Features appear in each issue of Pennsylvania Heritage showcasing a variety of subjects from various periods and geographic locations in Pennsylvania.

Interpreting a city through the eyes of its artists offers unusual – if not unique­ – perspectives and insights. As these artists choose a wide variety of styles and media, so, too, they select landmarks, people, and special moments not only to convey a portrait of their city, but to capture its spirit and collective psyche as well. Their resulting images prove diverse; they are distinc­tive, humorous, moving, pro­vocative, appealing, moody, and sometimes haunting. Combined, they evoke the spirit of the city and allow viewers – perhaps for the first time in their lives – to see their familiar neighborhoods and beloved monuments in ways they had never imagined.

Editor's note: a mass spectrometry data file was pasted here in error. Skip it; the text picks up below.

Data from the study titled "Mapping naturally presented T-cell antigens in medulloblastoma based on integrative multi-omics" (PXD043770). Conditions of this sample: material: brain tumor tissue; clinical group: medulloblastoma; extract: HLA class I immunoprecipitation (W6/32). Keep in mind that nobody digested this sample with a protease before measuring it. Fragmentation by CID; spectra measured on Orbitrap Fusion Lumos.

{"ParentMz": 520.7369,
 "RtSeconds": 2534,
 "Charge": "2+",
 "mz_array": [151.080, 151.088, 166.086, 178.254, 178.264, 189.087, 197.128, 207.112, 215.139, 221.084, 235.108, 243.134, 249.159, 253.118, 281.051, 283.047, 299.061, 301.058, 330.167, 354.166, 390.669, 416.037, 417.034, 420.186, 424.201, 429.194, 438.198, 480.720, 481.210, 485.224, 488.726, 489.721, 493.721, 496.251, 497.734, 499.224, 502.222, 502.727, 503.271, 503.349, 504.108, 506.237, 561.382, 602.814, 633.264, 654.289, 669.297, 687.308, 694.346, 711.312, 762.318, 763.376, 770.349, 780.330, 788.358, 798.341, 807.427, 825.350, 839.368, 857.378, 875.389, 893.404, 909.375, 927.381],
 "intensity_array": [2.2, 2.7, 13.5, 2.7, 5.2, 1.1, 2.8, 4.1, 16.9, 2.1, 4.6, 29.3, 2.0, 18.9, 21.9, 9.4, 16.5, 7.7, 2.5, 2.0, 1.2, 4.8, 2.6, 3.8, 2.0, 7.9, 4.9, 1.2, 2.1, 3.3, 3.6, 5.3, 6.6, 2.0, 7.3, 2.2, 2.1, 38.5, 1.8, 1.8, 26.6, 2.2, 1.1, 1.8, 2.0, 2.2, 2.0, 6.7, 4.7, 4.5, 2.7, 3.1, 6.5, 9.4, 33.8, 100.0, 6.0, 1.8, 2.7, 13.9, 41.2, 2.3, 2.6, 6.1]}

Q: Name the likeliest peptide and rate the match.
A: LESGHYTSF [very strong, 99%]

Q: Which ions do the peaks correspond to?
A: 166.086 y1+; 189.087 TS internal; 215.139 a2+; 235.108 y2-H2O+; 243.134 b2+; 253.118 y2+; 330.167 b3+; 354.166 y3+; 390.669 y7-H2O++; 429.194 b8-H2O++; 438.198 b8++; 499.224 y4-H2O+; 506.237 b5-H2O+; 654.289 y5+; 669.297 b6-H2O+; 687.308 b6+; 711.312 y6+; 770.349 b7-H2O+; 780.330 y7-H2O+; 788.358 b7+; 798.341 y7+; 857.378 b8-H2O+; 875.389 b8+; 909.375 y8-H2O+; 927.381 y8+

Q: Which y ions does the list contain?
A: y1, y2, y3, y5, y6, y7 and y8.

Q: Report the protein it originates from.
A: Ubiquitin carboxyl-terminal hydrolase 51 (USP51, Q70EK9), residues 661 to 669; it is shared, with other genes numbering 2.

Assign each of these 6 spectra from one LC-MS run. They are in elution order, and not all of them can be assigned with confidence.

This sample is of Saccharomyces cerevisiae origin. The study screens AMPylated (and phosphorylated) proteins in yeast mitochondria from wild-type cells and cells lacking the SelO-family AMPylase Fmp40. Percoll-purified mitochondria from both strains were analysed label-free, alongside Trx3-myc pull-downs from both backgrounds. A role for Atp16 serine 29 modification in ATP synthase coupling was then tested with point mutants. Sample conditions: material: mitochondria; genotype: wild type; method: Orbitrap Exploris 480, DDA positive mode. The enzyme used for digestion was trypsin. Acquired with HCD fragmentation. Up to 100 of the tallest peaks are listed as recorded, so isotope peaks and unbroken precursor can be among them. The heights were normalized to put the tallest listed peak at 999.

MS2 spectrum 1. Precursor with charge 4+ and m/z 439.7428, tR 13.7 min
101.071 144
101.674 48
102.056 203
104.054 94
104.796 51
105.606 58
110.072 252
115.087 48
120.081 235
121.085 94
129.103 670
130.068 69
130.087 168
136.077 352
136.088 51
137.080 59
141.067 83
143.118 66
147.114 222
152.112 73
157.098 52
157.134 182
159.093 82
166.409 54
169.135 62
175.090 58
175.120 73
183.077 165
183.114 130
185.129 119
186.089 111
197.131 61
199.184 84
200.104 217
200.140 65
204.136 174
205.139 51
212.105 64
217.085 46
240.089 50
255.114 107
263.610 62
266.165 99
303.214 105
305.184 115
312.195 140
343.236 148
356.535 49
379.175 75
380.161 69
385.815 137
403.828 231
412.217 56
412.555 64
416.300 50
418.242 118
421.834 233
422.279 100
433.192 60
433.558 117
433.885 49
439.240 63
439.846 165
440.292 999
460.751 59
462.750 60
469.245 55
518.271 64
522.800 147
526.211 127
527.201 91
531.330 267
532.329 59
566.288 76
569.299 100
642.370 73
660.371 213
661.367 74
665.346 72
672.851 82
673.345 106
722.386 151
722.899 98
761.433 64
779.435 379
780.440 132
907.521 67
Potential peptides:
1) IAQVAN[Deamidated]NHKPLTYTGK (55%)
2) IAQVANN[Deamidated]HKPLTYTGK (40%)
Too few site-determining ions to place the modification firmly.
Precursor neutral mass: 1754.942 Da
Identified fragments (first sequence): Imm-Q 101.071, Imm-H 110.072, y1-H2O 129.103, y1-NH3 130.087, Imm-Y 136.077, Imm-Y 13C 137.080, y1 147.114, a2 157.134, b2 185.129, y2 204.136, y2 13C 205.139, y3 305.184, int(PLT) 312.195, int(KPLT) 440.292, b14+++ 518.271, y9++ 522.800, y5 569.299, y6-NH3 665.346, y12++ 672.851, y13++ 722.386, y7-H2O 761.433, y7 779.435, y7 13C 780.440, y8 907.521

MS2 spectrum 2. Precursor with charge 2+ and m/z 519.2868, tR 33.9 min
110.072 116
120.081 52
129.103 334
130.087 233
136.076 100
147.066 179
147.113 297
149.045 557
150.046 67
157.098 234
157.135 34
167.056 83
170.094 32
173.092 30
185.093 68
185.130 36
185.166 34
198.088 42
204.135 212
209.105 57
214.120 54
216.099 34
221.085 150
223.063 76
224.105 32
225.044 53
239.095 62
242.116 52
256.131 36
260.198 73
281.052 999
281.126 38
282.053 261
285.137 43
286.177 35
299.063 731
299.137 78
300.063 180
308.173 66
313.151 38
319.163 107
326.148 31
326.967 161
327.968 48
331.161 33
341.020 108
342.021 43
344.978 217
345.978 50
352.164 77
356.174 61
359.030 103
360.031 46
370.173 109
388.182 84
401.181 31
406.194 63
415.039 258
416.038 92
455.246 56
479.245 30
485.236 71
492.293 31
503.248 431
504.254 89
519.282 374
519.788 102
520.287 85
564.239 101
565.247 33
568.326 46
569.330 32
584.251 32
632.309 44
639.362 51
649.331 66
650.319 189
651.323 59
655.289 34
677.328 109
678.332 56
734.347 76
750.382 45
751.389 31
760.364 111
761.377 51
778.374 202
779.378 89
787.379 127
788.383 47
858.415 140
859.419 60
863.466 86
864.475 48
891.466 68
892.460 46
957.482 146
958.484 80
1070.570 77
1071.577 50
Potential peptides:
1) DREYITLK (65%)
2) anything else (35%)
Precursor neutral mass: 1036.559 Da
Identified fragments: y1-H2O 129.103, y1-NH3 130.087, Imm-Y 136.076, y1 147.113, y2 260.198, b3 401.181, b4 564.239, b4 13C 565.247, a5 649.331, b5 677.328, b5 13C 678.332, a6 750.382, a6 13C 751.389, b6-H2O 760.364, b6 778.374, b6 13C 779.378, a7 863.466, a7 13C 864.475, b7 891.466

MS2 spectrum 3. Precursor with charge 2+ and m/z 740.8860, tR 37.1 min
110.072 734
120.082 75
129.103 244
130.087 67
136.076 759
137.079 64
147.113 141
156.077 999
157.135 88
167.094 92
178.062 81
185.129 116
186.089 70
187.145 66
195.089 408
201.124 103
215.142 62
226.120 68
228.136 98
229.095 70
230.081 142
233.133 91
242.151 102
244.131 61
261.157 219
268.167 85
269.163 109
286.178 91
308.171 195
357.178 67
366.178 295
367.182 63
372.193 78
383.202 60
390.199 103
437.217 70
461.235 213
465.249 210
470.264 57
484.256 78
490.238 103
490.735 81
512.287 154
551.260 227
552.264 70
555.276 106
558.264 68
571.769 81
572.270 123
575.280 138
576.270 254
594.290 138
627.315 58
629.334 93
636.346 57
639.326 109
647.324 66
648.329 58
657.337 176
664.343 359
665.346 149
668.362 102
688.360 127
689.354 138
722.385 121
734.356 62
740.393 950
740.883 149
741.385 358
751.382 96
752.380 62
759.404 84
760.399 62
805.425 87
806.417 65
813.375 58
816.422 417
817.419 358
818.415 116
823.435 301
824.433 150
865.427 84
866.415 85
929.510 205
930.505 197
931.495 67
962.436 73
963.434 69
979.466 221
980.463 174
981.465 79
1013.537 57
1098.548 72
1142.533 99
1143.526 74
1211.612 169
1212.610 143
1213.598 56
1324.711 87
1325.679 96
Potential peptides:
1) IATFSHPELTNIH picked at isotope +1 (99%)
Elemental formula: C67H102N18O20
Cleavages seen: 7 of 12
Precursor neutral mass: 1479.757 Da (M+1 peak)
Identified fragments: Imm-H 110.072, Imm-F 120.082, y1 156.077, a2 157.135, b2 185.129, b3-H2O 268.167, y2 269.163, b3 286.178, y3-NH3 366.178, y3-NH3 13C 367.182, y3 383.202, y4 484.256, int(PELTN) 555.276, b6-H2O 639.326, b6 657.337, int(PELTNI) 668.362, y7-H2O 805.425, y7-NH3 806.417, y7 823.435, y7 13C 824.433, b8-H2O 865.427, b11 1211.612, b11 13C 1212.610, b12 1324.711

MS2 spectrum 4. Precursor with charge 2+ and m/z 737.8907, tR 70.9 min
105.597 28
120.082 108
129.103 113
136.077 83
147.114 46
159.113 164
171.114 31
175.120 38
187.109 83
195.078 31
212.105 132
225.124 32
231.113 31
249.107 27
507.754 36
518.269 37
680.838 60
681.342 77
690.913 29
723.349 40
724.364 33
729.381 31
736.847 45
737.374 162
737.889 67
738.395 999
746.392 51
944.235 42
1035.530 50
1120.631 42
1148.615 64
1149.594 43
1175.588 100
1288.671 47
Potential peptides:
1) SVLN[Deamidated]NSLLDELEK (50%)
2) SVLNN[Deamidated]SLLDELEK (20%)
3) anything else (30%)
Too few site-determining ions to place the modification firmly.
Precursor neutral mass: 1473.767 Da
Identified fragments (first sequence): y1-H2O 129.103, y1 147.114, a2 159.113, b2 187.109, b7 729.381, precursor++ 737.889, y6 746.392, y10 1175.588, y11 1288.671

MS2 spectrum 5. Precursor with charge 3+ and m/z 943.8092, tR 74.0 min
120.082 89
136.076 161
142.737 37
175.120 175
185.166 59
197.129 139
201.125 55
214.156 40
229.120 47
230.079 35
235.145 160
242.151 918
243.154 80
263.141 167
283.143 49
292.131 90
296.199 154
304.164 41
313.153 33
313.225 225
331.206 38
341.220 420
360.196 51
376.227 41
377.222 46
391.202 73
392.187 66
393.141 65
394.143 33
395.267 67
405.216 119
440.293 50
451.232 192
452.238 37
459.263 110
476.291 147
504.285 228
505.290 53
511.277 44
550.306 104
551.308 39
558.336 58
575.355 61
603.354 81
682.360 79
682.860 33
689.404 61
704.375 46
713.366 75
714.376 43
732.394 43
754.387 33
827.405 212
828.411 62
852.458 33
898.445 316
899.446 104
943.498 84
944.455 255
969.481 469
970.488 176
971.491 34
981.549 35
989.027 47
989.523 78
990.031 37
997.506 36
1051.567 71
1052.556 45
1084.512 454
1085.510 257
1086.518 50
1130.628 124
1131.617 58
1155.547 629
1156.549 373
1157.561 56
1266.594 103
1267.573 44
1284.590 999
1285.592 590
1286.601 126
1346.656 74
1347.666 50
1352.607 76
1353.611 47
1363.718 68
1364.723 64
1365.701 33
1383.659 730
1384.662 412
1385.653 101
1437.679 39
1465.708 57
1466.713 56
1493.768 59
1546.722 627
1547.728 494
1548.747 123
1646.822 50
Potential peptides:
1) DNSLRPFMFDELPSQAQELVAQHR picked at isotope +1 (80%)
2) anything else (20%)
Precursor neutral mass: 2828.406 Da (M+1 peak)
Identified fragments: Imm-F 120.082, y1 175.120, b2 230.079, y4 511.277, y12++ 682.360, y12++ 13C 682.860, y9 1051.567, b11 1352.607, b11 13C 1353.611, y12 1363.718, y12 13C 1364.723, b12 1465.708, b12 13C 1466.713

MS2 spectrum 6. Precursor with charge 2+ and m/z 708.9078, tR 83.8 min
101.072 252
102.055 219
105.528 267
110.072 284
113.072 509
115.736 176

For Philadelphia’s residents and visitors, more than one hundred and fifty artists, through a cross-section of contemporary techniques and styles, have probed the depth and complexity of the city’s visual culture and character. They used photography, paint­ings, lithographs, screen­-printed fabrics, even computer-mediated video prints, to create images that are memorable to residents, engaging to visitors, and irre­sistibly seductive to the artists themselves. Through works spanning six decades, they have – independently and collectively – created a graphic celebration of the art and life of Philadelphia. Despite their independent visions and their diverse approaches, they share a common bond: they are students, teachers, staff, and alumni of one Philadelphia institution, The University of the Arts. And their work has been showcased by the Uni­versity in a splendid volume appropriately entitled Philadel­phia Images: Philadelphia People, Places and Pastimes by Artists from The University of the Arts.